From the start, all eyes were on Wie, who drew the biggest galleries. But while she was embraced by Reno fans, Wie was blasted by her peers and her coach, David Leadbetter, for returning to the men's tour. Leadbetter, in England last week for the Ricoh Women's British Open, told the Telegraph of London that it was "a shock" to him and Wie's agents that Wie had entered another PGA event, her first since early 2007.

"I don't think the family has made the right choice," the swing coach said. "There's definitely more to lose than to gain."

Leadbetter alluded to the progress Wie had made rehabbing her wrist injury to the point she was in contention at the LPGA State Farm Classic three weeks ago. She was one stroke off the lead going into the final day before getting disqualified for failing to sign her scorecard prior to leaving the scoring area. "Just when there's this little light at the end of the tunnel, they have her back playing against the men," Leadbetter said.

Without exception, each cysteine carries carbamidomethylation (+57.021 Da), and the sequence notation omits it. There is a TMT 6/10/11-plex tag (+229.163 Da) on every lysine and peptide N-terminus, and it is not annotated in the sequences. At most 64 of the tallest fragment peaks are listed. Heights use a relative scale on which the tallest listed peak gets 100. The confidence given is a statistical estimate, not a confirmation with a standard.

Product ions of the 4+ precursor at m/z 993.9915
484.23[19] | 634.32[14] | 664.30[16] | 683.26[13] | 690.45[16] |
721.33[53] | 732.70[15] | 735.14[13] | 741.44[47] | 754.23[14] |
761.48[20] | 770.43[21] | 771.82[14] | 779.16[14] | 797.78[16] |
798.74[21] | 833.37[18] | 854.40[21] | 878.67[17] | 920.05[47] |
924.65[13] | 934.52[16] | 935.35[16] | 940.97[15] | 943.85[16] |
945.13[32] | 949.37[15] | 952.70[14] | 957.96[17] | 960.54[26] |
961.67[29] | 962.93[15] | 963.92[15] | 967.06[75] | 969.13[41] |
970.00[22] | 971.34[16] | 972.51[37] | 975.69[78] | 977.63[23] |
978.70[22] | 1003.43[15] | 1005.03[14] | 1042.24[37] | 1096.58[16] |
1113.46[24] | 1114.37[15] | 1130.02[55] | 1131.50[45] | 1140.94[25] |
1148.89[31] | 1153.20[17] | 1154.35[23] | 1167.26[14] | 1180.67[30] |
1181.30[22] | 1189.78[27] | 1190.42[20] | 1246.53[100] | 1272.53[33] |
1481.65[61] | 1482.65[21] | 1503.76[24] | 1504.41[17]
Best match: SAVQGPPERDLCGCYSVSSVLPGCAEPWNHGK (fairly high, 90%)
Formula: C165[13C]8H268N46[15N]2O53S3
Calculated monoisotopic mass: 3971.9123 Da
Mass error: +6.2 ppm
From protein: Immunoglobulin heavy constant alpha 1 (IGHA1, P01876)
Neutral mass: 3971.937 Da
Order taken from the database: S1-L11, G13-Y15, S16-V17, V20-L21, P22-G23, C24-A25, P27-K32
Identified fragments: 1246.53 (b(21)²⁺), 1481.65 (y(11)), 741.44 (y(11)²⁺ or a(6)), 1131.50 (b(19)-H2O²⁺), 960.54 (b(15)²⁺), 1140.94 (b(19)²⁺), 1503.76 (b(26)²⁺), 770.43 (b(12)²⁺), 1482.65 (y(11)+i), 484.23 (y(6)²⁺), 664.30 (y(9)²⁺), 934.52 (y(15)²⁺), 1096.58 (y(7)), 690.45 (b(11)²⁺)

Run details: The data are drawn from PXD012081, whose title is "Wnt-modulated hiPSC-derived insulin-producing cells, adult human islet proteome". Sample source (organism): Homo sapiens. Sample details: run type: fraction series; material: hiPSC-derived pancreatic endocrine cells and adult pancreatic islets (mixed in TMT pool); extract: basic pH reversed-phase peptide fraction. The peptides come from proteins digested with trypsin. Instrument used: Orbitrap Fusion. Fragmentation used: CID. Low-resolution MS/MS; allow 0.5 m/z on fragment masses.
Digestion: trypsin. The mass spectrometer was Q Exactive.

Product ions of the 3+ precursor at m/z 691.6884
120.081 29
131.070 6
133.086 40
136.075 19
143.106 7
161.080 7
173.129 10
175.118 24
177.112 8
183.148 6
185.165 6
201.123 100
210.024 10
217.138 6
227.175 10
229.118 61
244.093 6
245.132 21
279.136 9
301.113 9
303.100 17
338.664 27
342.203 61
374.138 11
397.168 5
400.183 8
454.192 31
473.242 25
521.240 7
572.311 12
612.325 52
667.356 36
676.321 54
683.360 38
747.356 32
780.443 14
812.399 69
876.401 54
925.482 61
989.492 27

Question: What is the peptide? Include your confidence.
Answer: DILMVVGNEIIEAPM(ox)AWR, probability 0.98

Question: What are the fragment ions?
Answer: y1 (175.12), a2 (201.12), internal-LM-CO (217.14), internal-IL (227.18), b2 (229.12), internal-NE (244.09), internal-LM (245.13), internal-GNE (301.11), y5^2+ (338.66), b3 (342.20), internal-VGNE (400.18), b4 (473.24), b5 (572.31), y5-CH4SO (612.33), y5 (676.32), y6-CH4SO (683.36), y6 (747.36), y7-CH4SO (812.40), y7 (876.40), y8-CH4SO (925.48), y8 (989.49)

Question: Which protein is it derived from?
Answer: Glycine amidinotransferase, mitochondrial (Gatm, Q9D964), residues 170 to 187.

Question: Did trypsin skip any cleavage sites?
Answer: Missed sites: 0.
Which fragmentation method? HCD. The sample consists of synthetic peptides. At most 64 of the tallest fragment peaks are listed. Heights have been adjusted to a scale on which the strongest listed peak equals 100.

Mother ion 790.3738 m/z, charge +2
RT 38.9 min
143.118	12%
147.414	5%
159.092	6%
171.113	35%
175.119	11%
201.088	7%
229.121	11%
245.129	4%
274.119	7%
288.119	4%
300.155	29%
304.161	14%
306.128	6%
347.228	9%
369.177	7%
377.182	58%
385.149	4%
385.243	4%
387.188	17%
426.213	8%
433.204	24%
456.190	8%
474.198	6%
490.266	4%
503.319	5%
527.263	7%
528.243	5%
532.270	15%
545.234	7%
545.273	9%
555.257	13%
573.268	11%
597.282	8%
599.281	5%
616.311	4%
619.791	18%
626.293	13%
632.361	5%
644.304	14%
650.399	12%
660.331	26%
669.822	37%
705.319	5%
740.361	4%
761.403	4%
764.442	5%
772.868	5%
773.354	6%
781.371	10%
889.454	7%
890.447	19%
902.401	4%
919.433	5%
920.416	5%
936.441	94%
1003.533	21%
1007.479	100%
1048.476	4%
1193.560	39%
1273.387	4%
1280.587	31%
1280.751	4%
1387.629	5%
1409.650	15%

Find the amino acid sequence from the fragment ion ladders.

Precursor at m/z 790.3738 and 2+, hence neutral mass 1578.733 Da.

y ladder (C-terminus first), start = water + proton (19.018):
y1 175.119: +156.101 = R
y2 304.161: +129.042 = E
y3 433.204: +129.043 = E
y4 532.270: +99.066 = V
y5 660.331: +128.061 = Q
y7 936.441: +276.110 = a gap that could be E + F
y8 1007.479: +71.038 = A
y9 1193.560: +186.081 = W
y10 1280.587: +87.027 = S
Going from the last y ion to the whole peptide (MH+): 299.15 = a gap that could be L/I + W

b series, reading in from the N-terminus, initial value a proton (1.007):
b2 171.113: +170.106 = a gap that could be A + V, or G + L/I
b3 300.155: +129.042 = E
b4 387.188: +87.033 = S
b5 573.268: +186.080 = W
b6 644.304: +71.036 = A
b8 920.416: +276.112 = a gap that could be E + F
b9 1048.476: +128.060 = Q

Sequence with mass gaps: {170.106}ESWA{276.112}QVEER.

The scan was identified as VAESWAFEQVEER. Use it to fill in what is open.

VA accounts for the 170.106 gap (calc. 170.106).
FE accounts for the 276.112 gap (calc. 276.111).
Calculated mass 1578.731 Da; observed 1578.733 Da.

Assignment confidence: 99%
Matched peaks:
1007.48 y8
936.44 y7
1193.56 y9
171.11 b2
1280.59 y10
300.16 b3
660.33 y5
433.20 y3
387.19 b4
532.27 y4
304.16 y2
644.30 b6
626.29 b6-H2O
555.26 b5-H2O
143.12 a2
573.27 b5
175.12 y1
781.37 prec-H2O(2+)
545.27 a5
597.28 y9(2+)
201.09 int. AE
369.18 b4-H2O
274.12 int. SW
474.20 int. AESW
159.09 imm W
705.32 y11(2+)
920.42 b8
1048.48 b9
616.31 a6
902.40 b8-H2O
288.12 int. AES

"I've put too much time and effort into Michelle to be able to sit by and watch this happening without saying something," Leadbetter continued. "If she doesn't stick to doing what's sensible, we could see one of the greatest potential talents the game has ever known going to waste."

At the same venue, Annika Sorenstam and Helen Alfredsson also leveled criticism, some at Wie's parents.

In Reno, Wie's father, B.J. Wie, refused to respond to the criticism. "No, no thanks," he said. "Thanks for asking."